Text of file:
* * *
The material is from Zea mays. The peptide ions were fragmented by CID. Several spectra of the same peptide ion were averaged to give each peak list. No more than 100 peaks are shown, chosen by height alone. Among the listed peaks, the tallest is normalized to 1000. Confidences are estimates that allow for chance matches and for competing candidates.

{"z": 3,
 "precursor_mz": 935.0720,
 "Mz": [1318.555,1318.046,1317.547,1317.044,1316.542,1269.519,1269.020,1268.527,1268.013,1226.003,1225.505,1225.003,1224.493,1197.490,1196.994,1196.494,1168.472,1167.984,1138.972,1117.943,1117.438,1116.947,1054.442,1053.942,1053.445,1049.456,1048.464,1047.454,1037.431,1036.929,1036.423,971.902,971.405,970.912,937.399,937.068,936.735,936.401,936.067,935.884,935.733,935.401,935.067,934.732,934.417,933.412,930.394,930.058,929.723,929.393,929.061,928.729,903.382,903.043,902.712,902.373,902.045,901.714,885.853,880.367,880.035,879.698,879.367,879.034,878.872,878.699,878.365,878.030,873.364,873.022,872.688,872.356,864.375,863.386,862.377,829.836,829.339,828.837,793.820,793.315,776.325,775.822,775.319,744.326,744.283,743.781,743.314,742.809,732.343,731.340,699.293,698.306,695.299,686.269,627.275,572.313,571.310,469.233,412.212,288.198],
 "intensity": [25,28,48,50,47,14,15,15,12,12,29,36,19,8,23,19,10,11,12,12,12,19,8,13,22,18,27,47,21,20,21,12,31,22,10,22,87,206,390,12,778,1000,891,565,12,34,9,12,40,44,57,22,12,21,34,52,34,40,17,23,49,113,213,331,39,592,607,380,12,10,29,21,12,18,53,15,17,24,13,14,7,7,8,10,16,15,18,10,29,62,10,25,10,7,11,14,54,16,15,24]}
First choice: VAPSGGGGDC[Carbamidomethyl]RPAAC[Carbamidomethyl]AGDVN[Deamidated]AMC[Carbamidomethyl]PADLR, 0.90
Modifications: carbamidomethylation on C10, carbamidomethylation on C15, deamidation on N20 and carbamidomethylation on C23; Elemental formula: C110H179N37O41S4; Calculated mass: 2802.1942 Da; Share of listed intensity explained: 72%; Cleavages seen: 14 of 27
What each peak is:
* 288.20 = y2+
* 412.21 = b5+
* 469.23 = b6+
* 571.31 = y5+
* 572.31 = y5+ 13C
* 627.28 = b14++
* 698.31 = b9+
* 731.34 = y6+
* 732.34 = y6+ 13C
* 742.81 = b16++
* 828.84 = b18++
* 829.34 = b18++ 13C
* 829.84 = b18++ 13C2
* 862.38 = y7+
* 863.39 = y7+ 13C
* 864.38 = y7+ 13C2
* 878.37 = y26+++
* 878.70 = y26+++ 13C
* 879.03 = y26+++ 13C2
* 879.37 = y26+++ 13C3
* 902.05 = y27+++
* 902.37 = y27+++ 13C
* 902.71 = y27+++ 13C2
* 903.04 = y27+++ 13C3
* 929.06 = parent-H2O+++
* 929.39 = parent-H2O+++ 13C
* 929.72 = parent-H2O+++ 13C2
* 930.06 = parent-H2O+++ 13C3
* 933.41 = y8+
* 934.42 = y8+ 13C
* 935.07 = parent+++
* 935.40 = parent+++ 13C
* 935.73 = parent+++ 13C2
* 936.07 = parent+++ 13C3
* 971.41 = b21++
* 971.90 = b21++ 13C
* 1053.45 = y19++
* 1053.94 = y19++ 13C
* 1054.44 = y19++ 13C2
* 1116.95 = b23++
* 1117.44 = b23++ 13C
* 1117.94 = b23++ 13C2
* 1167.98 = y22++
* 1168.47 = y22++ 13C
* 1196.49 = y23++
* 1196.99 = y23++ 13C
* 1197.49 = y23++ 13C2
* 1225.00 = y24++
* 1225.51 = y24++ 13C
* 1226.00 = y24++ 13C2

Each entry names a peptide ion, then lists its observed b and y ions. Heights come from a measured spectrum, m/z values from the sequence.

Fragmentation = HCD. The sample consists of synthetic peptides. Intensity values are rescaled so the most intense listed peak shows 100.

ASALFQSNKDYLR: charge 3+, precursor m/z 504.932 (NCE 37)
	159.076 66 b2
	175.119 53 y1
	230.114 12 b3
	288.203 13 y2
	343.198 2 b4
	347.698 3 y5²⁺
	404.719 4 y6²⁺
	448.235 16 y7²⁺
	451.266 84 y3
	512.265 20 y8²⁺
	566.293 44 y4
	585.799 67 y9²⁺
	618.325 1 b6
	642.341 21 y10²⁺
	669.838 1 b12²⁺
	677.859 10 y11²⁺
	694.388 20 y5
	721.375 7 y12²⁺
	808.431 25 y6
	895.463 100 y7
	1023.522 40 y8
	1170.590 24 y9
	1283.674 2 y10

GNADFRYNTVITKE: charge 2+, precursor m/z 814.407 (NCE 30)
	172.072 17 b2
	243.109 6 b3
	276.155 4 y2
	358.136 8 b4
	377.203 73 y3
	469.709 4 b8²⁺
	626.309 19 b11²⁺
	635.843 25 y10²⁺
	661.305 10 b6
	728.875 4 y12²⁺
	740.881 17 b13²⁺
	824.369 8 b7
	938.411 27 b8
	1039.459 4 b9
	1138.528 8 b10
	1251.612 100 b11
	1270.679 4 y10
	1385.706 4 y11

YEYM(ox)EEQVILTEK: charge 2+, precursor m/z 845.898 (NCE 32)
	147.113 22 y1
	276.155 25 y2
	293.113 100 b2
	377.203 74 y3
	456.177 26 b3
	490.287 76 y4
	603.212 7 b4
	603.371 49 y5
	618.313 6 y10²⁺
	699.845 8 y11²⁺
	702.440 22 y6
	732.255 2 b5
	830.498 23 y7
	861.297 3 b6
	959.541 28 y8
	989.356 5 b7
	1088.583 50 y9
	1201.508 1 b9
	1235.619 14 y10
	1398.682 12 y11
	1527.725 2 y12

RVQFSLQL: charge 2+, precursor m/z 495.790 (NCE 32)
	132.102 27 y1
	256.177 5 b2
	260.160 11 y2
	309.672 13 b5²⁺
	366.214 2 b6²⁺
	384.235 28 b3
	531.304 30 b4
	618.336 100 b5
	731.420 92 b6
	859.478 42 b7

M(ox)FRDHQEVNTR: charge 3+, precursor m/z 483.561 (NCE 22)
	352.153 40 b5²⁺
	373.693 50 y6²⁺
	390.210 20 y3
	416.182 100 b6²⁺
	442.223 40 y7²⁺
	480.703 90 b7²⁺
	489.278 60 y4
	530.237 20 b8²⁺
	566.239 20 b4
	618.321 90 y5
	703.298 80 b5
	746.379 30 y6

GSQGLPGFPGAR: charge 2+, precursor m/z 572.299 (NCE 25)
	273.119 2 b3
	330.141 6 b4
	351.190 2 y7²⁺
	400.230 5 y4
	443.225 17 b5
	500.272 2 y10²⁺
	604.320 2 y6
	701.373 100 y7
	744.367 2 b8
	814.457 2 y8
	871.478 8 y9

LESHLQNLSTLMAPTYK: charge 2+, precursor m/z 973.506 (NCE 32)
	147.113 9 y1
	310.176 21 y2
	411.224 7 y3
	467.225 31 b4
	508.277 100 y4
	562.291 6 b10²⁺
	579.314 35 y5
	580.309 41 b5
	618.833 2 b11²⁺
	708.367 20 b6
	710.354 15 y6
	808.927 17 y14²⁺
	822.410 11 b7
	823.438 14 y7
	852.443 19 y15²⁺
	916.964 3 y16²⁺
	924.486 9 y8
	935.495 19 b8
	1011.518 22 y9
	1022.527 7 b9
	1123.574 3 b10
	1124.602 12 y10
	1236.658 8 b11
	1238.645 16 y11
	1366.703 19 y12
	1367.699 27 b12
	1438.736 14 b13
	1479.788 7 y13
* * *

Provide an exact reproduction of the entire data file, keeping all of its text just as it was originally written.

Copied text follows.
The material is from Zea mays. The peptide ions were fragmented by CID. Several spectra of the same peptide ion were averaged to give each peak list. No more than 100 peaks are shown, chosen by height alone. Among the listed peaks, the tallest is normalized to 1000. Confidences are estimates that allow for chance matches and for competing candidates.

{"z": 3,
 "precursor_mz": 935.0720,
 "Mz": [1318.555,1318.046,1317.547,1317.044,1316.542,1269.519,1269.020,1268.527,1268.013,1226.003,1225.505,1225.003,1224.493,1197.490,1196.994,1196.494,1168.472,1167.984,1138.972,1117.943,1117.438,1116.947,1054.442,1053.942,1053.445,1049.456,1048.464,1047.454,1037.431,1036.929,1036.423,971.902,971.405,970.912,937.399,937.068,936.735,936.401,936.067,935.884,935.733,935.401,935.067,934.732,934.417,933.412,930.394,930.058,929.723,929.393,929.061,928.729,903.382,903.043,902.712,902.373,902.045,901.714,885.853,880.367,880.035,879.698,879.367,879.034,878.872,878.699,878.365,878.030,873.364,873.022,872.688,872.356,864.375,863.386,862.377,829.836,829.339,828.837,793.820,793.315,776.325,775.822,775.319,744.326,744.283,743.781,743.314,742.809,732.343,731.340,699.293,698.306,695.299,686.269,627.275,572.313,571.310,469.233,412.212,288.198],
 "intensity": [25,28,48,50,47,14,15,15,12,12,29,36,19,8,23,19,10,11,12,12,12,19,8,13,22,18,27,47,21,20,21,12,31,22,10,22,87,206,390,12,778,1000,891,565,12,34,9,12,40,44,57,22,12,21,34,52,34,40,17,23,49,113,213,331,39,592,607,380,12,10,29,21,12,18,53,15,17,24,13,14,7,7,8,10,16,15,18,10,29,62,10,25,10,7,11,14,54,16,15,24]}
First choice: VAPSGGGGDC[Carbamidomethyl]RPAAC[Carbamidomethyl]AGDVN[Deamidated]AMC[Carbamidomethyl]PADLR, 0.90
Modifications: carbamidomethylation on C10, carbamidomethylation on C15, deamidation on N20 and carbamidomethylation on C23; Elemental formula: C110H179N37O41S4; Calculated mass: 2802.1942 Da; Share of listed intensity explained: 72%; Cleavages seen: 14 of 27
What each peak is:
* 288.20 = y2+
* 412.21 = b5+
* 469.23 = b6+
* 571.31 = y5+
* 572.31 = y5+ 13C
* 627.28 = b14++
* 698.31 = b9+
* 731.34 = y6+
* 732.34 = y6+ 13C
* 742.81 = b16++
* 828.84 = b18++
* 829.34 = b18++ 13C
* 829.84 = b18++ 13C2
* 862.38 = y7+
* 863.39 = y7+ 13C
* 864.38 = y7+ 13C2
* 878.37 = y26+++
* 878.70 = y26+++ 13C
* 879.03 = y26+++ 13C2
* 879.37 = y26+++ 13C3
* 902.05 = y27+++
* 902.37 = y27+++ 13C
* 902.71 = y27+++ 13C2
* 903.04 = y27+++ 13C3
* 929.06 = parent-H2O+++
* 929.39 = parent-H2O+++ 13C
* 929.72 = parent-H2O+++ 13C2
* 930.06 = parent-H2O+++ 13C3
* 933.41 = y8+
* 934.42 = y8+ 13C
* 935.07 = parent+++
* 935.40 = parent+++ 13C
* 935.73 = parent+++ 13C2
* 936.07 = parent+++ 13C3
* 971.41 = b21++
* 971.90 = b21++ 13C
* 1053.45 = y19++
* 1053.94 = y19++ 13C
* 1054.44 = y19++ 13C2
* 1116.95 = b23++
* 1117.44 = b23++ 13C
* 1117.94 = b23++ 13C2
* 1167.98 = y22++
* 1168.47 = y22++ 13C
* 1196.49 = y23++
* 1196.99 = y23++ 13C
* 1197.49 = y23++ 13C2
* 1225.00 = y24++
* 1225.51 = y24++ 13C
* 1226.00 = y24++ 13C2

Each entry names a peptide ion, then lists its observed b and y ions. Heights come from a measured spectrum, m/z values from the sequence.

Fragmentation = HCD. The sample consists of synthetic peptides. Intensity values are rescaled so the most intense listed peak shows 100.

ASALFQSNKDYLR: charge 3+, precursor m/z 504.932 (NCE 37)
	159.076 66 b2
	175.119 53 y1
	230.114 12 b3
	288.203 13 y2
	343.198 2 b4
	347.698 3 y5²⁺
	404.719 4 y6²⁺
	448.235 16 y7²⁺
	451.266 84 y3
	512.265 20 y8²⁺
	566.293 44 y4
	585.799 67 y9²⁺
	618.325 1 b6
	642.341 21 y10²⁺
	669.838 1 b12²⁺
	677.859 10 y11²⁺
	694.388 20 y5
	721.375 7 y12²⁺
	808.431 25 y6
	895.463 100 y7
	1023.522 40 y8
	1170.590 24 y9
	1283.674 2 y10

GNADFRYNTVITKE: charge 2+, precursor m/z 814.407 (NCE 30)
	172.072 17 b2
	243.109 6 b3
	276.155 4 y2
	358.136 8 b4
	377.203 73 y3
	469.709 4 b8²⁺
	626.309 19 b11²⁺
	635.843 25 y10²⁺
	661.305 10 b6
	728.875 4 y12²⁺
	740.881 17 b13²⁺
	824.369 8 b7
	938.411 27 b8
	1039.459 4 b9
	1138.528 8 b10
	1251.612 100 b11
	1270.679 4 y10
	1385.706 4 y11

YEYM(ox)EEQVILTEK: charge 2+, precursor m/z 845.898 (NCE 32)
	147.113 22 y1
	276.155 25 y2
	293.113 100 b2
	377.203 74 y3
	456.177 26 b3
	490.287 76 y4
	603.212 7 b4
	603.371 49 y5
	618.313 6 y10²⁺
	699.845 8 y11²⁺
	702.440 22 y6
	732.255 2 b5
	830.498 23 y7
	861.297 3 b6
	959.541 28 y8
	989.356 5 b7
	1088.583 50 y9
	1201.508 1 b9
	1235.619 14 y10
	1398.682 12 y11
	1527.725 2 y12

RVQFSLQL: charge 2+, precursor m/z 495.790 (NCE 32)
	132.102 27 y1
	256.177 5 b2
	260.160 11 y2
	309.672 13 b5²⁺
	366.214 2 b6²⁺
	384.235 28 b3
	531.304 30 b4
	618.336 100 b5
	731.420 92 b6
	859.478 42 b7

M(ox)FRDHQEVNTR: charge 3+, precursor m/z 483.561 (NCE 22)
	352.153 40 b5²⁺
	373.693 50 y6²⁺
	390.210 20 y3
	416.182 100 b6²⁺
	442.223 40 y7²⁺
	480.703 90 b7²⁺
	489.278 60 y4
	530.237 20 b8²⁺
	566.239 20 b4
	618.321 90 y5
	703.298 80 b5
	746.379 30 y6

GSQGLPGFPGAR: charge 2+, precursor m/z 572.299 (NCE 25)
	273.119 2 b3
	330.141 6 b4
	351.190 2 y7²⁺
	400.230 5 y4
	443.225 17 b5
	500.272 2 y10²⁺
	604.320 2 y6
	701.373 100 y7
	744.367 2 b8
	814.457 2 y8
	871.478 8 y9

LESHLQNLSTLMAPTYK: charge 2+, precursor m/z 973.506 (NCE 32)
	147.113 9 y1
	310.176 21 y2
	411.224 7 y3
	467.225 31 b4
	508.277 100 y4
	562.291 6 b10²⁺
	579.314 35 y5
	580.309 41 b5
	618.833 2 b11²⁺
	708.367 20 b6
	710.354 15 y6
	808.927 17 y14²⁺
	822.410 11 b7
	823.438 14 y7
	852.443 19 y15²⁺
	916.964 3 y16²⁺
	924.486 9 y8
	935.495 19 b8
	1011.518 22 y9
	1022.527 7 b9
	1123.574 3 b10
	1124.602 12 y10
	1236.658 8 b11
	1238.645 16 y11
	1366.703 19 y12
	1367.699 27 b12
	1438.736 14 b13
	1479.788 7 y13